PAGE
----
We cannot recognize enough the dedication of volunteers – in all sectors, across Canada and around the world. They are the lifeblood of so many organizations, and they exemplify responsible citizenship in action. I invite you to celebrate National Volunteer Week in Canada, April 24th – 30th.
It is also worth noting that volunteerism never stops. Consider, even in the most difficult times and devastating circumstances, there are still needs that can only be filled by people willing to donate their time, share their expertise, and sometimes, risk their personal safety. Think about all those acts of kindness and resourcefulness during the beginning of the COVID-19 pandemic when whole nations shut down and yet seniors still needed groceries and children still needed to learn – it was neighbours helping neighbours, families supporting teachers. Or now, with war in Ukraine and people from outside the country driving thousands of kilometres to pick up desperate refugees and bring them to safety.
Of course, in Crossroads’ work, the risksto women’s health, security, and rights do not pause either, and a public health crisis and global instability heightens, not lessens these risks. It is why, right from the beginning of the pandemic, our organization adapted to be able to continue to connect Canadians with our partners in the South to support capacity building and to build a better world. We implemented e-volunteering and held online volunteering workshops. We also launched our “I am a Crossroader” campaign to mobilize Canadians into advocates for global change.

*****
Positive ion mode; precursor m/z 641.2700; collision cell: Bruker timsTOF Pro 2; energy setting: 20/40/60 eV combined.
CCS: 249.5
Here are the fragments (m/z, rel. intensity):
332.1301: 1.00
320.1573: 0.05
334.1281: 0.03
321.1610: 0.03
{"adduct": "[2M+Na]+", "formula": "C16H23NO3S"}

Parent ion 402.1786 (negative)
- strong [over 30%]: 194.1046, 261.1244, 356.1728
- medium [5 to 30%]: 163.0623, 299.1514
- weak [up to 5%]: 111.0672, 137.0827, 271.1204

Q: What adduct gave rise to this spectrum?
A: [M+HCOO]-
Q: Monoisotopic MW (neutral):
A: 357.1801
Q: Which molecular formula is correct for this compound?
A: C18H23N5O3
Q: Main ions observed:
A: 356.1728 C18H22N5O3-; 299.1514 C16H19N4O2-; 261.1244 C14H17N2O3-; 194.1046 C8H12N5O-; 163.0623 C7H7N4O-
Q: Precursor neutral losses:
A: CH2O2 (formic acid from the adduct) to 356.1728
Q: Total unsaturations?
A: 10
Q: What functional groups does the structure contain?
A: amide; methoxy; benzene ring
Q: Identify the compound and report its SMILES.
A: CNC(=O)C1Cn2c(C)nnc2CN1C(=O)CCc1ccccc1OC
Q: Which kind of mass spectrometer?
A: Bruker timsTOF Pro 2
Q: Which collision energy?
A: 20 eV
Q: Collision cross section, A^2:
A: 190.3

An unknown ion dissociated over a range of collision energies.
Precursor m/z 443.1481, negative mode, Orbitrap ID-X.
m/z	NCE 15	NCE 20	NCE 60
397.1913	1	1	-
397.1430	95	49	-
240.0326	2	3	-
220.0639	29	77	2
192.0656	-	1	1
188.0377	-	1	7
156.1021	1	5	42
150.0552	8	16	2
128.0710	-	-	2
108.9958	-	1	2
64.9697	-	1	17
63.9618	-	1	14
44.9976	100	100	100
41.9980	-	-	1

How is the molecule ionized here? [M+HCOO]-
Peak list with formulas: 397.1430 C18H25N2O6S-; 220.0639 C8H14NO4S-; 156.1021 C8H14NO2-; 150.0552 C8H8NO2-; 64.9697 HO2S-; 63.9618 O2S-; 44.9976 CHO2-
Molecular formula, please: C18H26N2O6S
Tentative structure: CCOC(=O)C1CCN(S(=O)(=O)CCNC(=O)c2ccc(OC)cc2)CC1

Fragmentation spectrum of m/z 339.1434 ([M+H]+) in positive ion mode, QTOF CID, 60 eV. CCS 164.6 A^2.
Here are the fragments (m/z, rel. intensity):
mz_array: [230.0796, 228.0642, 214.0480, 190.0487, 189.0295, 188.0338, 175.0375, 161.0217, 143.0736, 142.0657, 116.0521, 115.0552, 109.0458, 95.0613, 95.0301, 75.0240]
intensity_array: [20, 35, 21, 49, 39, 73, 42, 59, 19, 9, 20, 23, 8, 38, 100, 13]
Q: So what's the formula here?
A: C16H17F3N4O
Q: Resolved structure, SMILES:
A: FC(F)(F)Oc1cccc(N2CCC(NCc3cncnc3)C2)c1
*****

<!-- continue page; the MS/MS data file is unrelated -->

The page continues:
And Crossroads continues to have volunteers in the field, contributing to change. Stephanie Kumi, a young woman from Mississauga, Ontario, is one such person. Stephanie recently retuned from an eight-month placement in Ghana where she was volunteering with Crossroads’ long-term partner, WiLDAF. In her role as a communications specialist, Stephanie assisted WiLDAF in promoting the organization and expanding its awareness – and support – throughout the country.
Specifically, and very tangibly, Stephanie contributed to an advocacy campaign calling for patients to be able to obtain medical reports of gender-based violence, a needed step in the filing of police reports for women to access justice. Stephanie wrote the messaging for the campaign and contributed to the media relations and social media efforts.
When Stephanie returns to Ghana in August she will be working on new projects, because as she herself notes the work is not done and there is more to do. Every context is different, and social, cultural and political change take time. Still, Stephanie is left hopeful and inspired and “gratified to know people have heard you and are applying what they learned”.
It is about making a difference, and volunteers like Stephanie are facilitating real change, doing needed work, behind the scenes. This is what we celebrate with National Volunteer Week. The reality is the need never stops.
Thankfully, neither do volunteers.
Heather Shapter, Executive Director